Palestine Pulse

How avocado became king in this West Bank city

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Article Summary
Increasing numbers of Palestinian farmers in Qalqilya and Tulkarm are opting to grow avocados given the potential earnings from local demand as well as from export.

Yusef Abu Daher, a produce grower from Qalqilya, in the northern West Bank, decided five years ago to grow avocados on his land instead of vegetables in a greenhouse. New prospects for marketing avocados inside and outside the Palestinian territories and their price, which is steadily higher than for other crops, make them an attractive fruit to grow. Abu Daher is among some 400 producers in Qalqilya governorate who have opted to cultivate avocados, the harvest of which begins this month.

Abu Daher opted for avocados because planting is easier and less costly than for other traditional crops and because avocados maintain the same price throughout the harvest season, selling at no less than seven shekels ($2) a kilo on the local market. Other drivers include the high demand on the Palestinian market and prospects for export.

Abu Daher grows a variety of avocados over 30 dunams, annually producing 150 tons of the fruit on average. The only obstacle he has faced are weather-related diseases, which has required him, and other farmers, to draw on the knowledge of a Palestinian laborer who works with avocados on Israeli farms.

Ahmad Eid, director of the Qalqilya bureau of the Palestinian Authority's (PA) Agriculture Ministry, said that the potential economic profitability of avocado growing has indeed come to the attention of the ministry. In fact, he asserted, the ministry had trained agricultural engineers to impart information to growers as part of a plan developed 10 years ago to increase avocado cultivation. 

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Speaking to Al-Monitor, Eid said that growing avocados is at the moment limited to 5,000 dunams in Qalqilya and 500 dunams in Tulkarm. Cultivation of them sprang from the personal initiative of Palestinians who had gained experience working with them in Israel. According to Eid, his ministry has been distributing seedlings for free for more than 10 years, given their high price, and providing guidance to growers.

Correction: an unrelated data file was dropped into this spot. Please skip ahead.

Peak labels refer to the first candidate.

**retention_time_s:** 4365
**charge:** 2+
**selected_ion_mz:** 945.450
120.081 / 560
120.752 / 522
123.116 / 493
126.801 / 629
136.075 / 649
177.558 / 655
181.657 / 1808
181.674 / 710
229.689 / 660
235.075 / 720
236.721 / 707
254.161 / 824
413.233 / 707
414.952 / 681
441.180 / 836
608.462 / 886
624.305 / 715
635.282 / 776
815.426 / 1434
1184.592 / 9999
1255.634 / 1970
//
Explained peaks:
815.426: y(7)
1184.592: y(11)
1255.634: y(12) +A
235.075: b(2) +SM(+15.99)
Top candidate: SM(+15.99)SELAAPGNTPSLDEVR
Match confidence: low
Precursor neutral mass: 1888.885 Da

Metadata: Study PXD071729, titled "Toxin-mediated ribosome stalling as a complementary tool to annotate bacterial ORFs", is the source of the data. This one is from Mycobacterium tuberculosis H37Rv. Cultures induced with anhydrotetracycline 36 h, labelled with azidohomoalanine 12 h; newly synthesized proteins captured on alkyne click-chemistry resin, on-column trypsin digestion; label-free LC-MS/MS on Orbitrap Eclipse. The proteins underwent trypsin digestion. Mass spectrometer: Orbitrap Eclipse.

“An agreement [with] the Jordanian Ministry of Agriculture five years ago allowed us to export avocados,” Eid said. “That was the turning point in the sector.” Prior to the agreement, export had been limited to small quantities and private efforts by growers. “The economic returns are very good compared to the other crops,” Eid further stated.

While avocado growing has taken off, business in other fruits has declined. Eid explained, “The cultivation of guava and citrus has shrunk due to the lack of marketing outlets and too much competition.”

According to Eid, the Agriculture Ministry distributes nearly 10,000 seedlings yearly to growers, a quantity suggestive of the farmers' inclination to opt to grown the produce, of which three varieties are cultivated in Qalqilya: Ettinger, Hass and Pinkerton. Eid also explained that 8,000 tons of avocados are produced in Qalqilya yearly. Eight hundred tons are exported to Jordan and Kuwait, and this year exports are expected to begin to Qatar and Iraq, he added.

For the moment, avocado cultivators are somewhat apprehensive about the coming harvest. Abu Daher told Al-Monitor that said weather conditions this year had not been ideal and that he and other growers lack experience dealing with climate-related problems.